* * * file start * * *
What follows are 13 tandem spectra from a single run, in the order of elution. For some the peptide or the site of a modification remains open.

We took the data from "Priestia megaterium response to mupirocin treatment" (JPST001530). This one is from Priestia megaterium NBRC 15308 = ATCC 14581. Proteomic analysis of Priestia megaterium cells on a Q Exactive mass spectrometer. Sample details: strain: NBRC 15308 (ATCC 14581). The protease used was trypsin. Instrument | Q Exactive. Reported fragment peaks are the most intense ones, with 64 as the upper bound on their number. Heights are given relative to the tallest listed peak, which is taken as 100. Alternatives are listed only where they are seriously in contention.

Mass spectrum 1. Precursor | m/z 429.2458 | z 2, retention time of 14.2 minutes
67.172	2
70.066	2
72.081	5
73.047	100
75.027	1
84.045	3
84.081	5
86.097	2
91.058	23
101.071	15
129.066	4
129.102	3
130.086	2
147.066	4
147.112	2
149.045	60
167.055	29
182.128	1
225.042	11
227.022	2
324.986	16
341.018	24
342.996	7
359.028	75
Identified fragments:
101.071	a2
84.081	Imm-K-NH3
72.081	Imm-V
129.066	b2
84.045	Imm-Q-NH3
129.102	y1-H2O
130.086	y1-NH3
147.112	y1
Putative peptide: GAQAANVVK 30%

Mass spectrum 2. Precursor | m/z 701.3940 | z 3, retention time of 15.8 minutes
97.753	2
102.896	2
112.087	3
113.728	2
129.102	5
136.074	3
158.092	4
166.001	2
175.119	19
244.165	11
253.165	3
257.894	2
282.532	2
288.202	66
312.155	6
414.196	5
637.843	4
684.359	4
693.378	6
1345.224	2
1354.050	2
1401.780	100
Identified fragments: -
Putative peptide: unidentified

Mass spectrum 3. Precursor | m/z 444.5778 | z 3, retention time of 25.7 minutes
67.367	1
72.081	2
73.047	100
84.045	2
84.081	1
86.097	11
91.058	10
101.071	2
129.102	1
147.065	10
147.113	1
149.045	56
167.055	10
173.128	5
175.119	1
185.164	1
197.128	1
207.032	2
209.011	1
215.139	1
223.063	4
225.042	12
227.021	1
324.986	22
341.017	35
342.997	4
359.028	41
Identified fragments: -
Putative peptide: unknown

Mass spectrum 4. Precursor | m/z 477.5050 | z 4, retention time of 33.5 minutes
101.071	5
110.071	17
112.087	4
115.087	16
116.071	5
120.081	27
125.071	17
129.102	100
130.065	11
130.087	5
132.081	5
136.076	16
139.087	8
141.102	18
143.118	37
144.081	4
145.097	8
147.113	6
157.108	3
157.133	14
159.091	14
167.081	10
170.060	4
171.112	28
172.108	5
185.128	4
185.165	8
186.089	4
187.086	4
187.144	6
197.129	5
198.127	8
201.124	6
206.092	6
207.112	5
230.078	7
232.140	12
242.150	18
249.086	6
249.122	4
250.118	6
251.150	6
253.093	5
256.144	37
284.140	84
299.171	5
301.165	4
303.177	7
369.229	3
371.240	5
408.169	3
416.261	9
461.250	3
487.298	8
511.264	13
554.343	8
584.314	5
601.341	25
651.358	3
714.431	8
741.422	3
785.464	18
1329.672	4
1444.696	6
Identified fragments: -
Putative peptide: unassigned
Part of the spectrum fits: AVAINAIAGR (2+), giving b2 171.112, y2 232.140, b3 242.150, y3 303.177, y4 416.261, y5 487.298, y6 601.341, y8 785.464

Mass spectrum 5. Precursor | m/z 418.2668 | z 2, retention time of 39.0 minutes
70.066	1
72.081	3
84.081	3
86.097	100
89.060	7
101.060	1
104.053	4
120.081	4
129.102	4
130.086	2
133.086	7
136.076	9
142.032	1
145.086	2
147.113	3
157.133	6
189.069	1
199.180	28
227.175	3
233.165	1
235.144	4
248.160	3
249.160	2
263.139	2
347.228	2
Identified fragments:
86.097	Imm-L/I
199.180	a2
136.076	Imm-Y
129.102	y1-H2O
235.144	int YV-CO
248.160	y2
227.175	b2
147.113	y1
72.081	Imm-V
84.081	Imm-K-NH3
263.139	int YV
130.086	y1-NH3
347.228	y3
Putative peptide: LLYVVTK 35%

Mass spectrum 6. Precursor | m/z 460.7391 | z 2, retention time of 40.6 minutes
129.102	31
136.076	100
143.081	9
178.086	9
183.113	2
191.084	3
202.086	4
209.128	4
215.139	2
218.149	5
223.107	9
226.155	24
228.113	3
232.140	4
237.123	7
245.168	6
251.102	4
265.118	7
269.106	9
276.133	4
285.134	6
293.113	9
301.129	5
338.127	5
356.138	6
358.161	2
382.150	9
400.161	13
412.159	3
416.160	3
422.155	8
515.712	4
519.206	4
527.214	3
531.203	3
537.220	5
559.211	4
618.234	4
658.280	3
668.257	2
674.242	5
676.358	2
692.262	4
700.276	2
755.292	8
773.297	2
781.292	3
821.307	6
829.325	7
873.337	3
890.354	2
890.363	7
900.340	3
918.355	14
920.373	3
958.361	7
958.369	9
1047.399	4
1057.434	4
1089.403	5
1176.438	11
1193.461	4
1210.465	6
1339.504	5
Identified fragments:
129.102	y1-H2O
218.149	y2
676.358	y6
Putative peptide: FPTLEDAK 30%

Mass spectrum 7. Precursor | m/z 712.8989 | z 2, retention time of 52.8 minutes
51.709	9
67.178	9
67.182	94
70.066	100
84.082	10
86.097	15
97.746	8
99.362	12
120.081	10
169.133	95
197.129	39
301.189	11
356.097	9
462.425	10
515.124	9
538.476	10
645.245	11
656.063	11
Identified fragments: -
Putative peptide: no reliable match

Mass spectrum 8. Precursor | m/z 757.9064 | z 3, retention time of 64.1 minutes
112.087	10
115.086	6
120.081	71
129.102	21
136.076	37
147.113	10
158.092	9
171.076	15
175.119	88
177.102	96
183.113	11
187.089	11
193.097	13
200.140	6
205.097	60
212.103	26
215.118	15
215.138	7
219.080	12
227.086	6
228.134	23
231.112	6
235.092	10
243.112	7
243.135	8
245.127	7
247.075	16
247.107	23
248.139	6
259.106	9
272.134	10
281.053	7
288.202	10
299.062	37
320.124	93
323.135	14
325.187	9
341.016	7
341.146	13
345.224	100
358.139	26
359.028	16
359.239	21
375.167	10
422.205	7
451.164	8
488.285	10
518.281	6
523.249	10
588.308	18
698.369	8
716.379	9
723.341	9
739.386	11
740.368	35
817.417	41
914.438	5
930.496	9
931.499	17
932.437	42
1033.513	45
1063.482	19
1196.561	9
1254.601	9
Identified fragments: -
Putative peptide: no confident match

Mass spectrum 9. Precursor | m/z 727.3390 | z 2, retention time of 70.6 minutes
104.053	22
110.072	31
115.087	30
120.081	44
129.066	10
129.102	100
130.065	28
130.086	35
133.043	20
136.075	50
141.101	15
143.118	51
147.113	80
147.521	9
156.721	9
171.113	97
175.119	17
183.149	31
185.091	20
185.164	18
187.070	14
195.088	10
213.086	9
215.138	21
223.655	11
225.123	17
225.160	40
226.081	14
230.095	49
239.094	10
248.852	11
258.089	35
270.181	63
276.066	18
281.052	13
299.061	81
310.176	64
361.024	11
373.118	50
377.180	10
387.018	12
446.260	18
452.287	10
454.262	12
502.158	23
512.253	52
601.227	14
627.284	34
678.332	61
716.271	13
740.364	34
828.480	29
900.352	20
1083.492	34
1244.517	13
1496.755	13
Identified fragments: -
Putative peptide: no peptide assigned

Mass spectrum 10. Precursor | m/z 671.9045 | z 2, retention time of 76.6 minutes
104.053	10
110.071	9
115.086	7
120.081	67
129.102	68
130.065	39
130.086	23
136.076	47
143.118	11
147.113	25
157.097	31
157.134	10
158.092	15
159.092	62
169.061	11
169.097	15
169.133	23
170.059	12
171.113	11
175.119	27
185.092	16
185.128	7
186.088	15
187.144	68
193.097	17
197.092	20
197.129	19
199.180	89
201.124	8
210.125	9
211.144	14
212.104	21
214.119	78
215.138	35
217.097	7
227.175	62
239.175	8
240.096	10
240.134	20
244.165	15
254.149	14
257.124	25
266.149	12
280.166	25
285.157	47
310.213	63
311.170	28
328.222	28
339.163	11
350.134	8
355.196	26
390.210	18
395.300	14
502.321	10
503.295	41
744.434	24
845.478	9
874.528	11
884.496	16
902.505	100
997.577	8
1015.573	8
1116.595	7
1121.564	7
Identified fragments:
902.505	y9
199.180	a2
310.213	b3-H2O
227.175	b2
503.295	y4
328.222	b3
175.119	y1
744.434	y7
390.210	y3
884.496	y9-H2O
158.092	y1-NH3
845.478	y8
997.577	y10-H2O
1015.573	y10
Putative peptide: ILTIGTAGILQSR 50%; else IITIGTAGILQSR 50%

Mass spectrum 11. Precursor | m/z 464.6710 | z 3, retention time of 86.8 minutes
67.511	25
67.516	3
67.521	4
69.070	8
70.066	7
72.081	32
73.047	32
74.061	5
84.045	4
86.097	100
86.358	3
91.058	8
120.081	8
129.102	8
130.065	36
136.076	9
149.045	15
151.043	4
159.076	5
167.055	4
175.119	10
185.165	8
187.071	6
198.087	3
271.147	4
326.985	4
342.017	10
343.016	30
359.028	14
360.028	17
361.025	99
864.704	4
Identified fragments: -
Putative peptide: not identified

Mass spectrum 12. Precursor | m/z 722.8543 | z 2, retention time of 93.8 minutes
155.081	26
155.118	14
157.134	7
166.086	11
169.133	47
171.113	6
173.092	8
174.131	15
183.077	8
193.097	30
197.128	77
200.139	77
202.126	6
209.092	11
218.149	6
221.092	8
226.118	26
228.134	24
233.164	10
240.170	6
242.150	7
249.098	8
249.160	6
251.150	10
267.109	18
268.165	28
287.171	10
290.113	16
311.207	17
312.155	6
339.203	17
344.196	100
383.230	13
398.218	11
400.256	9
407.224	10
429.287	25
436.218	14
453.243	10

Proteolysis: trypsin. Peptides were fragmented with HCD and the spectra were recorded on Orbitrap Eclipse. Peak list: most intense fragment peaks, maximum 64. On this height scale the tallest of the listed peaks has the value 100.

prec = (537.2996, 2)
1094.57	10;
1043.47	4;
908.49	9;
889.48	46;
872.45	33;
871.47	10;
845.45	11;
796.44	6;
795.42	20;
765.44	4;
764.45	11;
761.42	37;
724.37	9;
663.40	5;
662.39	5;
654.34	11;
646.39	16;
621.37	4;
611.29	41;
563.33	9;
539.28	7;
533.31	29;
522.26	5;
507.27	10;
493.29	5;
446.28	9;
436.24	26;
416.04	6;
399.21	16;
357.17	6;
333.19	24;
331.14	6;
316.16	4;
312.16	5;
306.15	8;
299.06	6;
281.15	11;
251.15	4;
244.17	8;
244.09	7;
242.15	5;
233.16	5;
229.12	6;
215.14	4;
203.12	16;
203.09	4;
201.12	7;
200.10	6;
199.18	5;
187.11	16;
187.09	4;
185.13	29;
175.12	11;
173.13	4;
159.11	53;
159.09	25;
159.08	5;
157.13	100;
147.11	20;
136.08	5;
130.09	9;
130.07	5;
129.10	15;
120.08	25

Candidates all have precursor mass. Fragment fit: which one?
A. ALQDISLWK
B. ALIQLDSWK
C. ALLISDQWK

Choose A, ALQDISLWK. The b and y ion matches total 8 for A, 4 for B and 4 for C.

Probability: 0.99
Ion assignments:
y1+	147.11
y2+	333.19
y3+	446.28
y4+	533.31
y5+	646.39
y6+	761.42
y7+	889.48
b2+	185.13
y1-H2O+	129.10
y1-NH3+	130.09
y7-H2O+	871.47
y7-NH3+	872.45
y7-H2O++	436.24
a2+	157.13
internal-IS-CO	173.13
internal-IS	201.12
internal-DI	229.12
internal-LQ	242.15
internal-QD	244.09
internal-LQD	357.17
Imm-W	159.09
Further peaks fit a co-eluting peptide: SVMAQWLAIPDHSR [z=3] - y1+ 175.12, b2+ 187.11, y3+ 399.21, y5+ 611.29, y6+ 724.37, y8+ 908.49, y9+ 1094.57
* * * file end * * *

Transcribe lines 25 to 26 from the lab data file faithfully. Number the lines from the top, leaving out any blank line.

341.018	24
342.996	7